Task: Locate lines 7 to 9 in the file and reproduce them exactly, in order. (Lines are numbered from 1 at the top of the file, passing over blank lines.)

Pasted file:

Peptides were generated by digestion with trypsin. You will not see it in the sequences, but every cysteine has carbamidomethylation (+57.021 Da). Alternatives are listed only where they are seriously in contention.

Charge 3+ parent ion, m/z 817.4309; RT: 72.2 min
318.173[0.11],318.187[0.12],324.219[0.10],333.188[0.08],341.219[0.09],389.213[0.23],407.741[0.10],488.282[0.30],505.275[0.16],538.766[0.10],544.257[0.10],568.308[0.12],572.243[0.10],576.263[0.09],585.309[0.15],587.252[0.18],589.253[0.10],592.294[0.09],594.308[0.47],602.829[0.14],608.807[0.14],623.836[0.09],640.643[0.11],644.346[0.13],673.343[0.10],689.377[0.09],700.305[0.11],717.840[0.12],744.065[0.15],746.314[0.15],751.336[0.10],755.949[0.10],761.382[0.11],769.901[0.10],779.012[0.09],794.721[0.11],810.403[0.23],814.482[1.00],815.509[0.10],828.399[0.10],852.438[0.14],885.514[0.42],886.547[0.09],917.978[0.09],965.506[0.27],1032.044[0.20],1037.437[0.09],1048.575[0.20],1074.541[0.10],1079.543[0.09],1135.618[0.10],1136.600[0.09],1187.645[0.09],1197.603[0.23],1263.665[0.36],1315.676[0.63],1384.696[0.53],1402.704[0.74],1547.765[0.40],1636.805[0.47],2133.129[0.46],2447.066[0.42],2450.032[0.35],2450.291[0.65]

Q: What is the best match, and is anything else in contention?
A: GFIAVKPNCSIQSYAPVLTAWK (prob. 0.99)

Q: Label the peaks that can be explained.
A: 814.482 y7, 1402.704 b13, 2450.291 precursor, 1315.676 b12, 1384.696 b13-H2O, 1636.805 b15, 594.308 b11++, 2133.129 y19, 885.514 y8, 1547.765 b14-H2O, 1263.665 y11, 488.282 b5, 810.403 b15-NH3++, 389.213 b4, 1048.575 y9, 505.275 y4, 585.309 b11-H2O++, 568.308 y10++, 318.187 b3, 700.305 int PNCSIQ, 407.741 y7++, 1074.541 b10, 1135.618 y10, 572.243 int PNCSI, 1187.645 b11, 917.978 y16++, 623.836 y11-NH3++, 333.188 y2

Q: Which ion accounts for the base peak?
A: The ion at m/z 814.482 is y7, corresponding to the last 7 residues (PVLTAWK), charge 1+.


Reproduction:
A: 814.482 y7, 1402.704 b13, 2450.291 precursor, 1315.676 b12, 1384.696 b13-H2O, 1636.805 b15, 594.308 b11++, 2133.129 y19, 885.514 y8, 1547.765 b14-H2O, 1263.665 y11, 488.282 b5, 810.403 b15-NH3++, 389.213 b4, 1048.575 y9, 505.275 y4, 585.309 b11-H2O++, 568.308 y10++, 318.187 b3, 700.305 int PNCSIQ, 407.741 y7++, 1074.541 b10, 1135.618 y10, 572.243 int PNCSI, 1187.645 b11, 917.978 y16++, 623.836 y11-NH3++, 333.188 y2

Q: Which ion accounts for the base peak?
A: The ion at m/z 814.482 is y7, corresponding to the last 7 residues (PVLTAWK), charge 1+.